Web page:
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Gemini e-Newscast #100

October 20, 2017

In This e-Newscast:

Astronomers Feast on First Light From Gravitational Wave Event

Gemini Observatory "pulled all of the stops" to bring a gravitational wave source into focus and capture early optical and infrared light from the merger of two neutron stars. The critical ground-based observations spanned almost a month during the summer of 2017 and allowed astronomers to dissect the first electromagnetic light emissions ever associated with a gravitational wave event. More details can be found on the Gemini press release.
The image sequence above shows infrared imaging from the FLAMINGOS-2 imager and spectrograph for a period of over two weeks. The top row features images in the h-band, a shorter (bluer) wavelength of infrared light. The bottom row focuses mostly on k-band images, which are longer (redder) wavelengths of light. This sequence reveals how the object became redder as it faded from view.

Join us in San Francisco for the 2018 Gemini Science Meeting!

The Science and Evolution of Gemini Observatory 2018 conference kicks off with a welcome reception on the evening of July 22nd and runs through July 26th. With San Francisco’s historic Fisherman’s Wharf as a backdrop, this meeting invites the Gemini community to review recent science highlights, identify needs in the context of Gemini’s evolving capabilities, and develop strategies for the future. Mark your calendar now and plan to join us for: user and staff presentations featuring science highlights, instrumentation, observing modes; informal discussions and breakout sessions; a conference dinner; and off-site visits.

Hotel reservations are open now for a limited number of rooms. Conference registration will open at the beginning of January 2018 and a call for abstracts will be sent shortly thereafter.


GeminiFocus Available

The October 2017 issue of GeminiFocus is now available electronically. This issue features the exciting and critical observations that Gemini South made of the optical/infrared emissions from a recent gravitational wave event (shown on the cover). Highlights also include a science feature on research led by Carlos Saffe on heavy element enrichment by a rocky planet of one star in binary system. Look for these stories and more in the October issue.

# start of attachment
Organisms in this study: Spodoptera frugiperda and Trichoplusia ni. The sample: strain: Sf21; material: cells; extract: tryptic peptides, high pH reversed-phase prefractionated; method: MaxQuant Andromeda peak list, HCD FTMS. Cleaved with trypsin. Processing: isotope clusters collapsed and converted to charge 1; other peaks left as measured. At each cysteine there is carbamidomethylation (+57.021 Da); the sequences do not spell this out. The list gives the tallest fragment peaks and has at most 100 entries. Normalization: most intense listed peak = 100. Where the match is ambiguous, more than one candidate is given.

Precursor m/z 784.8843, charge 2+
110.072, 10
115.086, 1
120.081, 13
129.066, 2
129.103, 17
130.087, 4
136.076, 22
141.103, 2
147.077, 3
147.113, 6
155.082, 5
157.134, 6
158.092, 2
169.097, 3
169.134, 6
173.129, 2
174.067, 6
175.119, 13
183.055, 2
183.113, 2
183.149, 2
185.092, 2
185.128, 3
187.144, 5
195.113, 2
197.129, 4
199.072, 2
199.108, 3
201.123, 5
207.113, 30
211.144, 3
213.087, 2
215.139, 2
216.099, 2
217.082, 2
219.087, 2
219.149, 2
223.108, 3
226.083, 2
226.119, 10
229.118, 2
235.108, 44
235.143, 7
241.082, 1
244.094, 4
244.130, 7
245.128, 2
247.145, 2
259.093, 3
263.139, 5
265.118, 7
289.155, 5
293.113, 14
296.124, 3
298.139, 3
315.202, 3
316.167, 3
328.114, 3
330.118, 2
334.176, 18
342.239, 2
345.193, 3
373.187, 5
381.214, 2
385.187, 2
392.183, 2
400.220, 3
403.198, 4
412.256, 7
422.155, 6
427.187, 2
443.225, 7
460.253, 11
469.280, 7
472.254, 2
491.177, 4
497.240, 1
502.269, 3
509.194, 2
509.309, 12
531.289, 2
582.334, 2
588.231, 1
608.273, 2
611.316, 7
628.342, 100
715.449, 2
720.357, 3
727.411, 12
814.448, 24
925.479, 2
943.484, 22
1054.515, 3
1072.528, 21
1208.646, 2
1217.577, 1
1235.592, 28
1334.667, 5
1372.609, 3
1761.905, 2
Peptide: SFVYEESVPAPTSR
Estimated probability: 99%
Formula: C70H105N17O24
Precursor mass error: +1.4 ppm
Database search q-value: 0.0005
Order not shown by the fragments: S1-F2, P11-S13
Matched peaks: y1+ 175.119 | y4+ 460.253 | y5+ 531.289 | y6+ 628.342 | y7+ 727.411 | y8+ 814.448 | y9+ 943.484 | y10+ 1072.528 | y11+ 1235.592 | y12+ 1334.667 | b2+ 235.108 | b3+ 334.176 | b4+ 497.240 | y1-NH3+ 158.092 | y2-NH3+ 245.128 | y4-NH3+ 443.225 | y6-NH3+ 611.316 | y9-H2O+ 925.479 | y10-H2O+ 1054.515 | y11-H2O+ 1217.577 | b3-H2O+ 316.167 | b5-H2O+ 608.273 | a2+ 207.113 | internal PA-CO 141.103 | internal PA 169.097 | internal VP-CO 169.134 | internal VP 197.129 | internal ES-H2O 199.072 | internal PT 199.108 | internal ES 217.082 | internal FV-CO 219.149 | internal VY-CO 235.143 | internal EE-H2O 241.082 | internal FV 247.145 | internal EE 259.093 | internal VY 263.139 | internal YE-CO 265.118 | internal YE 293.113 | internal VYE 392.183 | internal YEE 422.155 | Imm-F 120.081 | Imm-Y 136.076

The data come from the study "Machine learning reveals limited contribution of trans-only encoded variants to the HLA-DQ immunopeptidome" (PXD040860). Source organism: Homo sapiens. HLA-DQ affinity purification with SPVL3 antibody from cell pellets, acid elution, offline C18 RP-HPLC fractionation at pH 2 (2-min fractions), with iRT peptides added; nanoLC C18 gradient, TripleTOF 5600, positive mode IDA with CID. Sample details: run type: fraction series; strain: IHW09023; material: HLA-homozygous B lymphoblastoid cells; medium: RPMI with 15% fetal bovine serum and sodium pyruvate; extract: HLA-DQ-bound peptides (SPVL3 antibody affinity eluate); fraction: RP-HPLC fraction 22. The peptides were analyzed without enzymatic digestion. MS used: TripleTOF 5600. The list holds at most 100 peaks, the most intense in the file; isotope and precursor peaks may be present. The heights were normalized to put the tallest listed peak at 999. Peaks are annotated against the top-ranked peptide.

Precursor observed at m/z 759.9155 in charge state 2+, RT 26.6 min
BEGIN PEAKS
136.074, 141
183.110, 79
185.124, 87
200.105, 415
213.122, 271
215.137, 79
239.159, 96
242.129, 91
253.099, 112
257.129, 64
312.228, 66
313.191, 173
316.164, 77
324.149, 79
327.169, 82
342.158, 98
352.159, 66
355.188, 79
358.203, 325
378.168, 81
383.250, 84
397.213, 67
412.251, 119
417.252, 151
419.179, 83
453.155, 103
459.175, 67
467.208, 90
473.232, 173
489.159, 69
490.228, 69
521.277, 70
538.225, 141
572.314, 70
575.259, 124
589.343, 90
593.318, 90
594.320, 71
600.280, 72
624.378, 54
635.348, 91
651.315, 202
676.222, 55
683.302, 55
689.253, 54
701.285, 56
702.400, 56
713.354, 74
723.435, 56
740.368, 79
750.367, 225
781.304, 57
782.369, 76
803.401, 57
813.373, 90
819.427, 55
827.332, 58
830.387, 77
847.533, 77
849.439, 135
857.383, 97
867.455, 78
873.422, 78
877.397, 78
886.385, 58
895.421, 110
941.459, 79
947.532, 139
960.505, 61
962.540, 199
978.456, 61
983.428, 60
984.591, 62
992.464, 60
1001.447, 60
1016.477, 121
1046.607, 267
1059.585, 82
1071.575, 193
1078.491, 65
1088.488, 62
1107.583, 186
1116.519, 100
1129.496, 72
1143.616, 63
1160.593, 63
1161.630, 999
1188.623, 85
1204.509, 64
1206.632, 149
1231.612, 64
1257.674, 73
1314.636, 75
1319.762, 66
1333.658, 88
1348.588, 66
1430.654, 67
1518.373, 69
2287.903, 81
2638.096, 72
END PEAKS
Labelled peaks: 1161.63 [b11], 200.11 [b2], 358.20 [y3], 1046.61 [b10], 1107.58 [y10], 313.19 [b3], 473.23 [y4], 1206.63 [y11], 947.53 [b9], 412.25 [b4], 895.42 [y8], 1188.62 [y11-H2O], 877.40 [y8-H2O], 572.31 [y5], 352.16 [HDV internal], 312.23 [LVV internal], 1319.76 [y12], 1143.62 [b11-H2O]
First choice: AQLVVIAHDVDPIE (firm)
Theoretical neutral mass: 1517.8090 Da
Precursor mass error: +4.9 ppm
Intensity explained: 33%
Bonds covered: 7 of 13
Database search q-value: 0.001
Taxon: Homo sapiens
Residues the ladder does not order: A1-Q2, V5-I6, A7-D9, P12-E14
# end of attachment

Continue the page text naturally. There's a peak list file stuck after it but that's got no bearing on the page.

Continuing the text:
Note: this issue’s publication was delayed in order to include the gravitational wave story.


Gemini South Shutdown Completed

The annual telescope shutdown is now complete at Gemini South with the main objective achieved – to resolve two outstanding faults on the acquisition & guidance unit (A&G). First, one of the wavefront detectors which was recovered thanks to an in-situ cable repair and second, the linear slide mechanism of the science fold mirror was recovered by installing a new encoder. As a preventive measure all pulleys and belts that drive the science fold linear mechanism were replaced. Apart from these faults (that were affecting regular observing) preventive maintenance was performed on all mechanisms, optical elements were cleaned, and the entire system was thoroughly tested using a large battery of tests. Under our Operations Improvements Program, progress was made on characterizing the A&G vibration environment by confirming that some of the high frequency vibrations are caused by the servo loops and not by external interference.

On October 12th, the A&G system was tested again on-sky, in order to resume regular operations on the following night. Reducing the scope of activities was critical for the successful completion of those tasks that require interruptions to our operations. This time around it was even more important given the critical final integration phase of the Toptica laser, which also required resources. Overall, excellent coordination between the teams led to successful completion on both the laser and A&G work.

Copyright © 2017 Gemini Observatory, All rights reserved.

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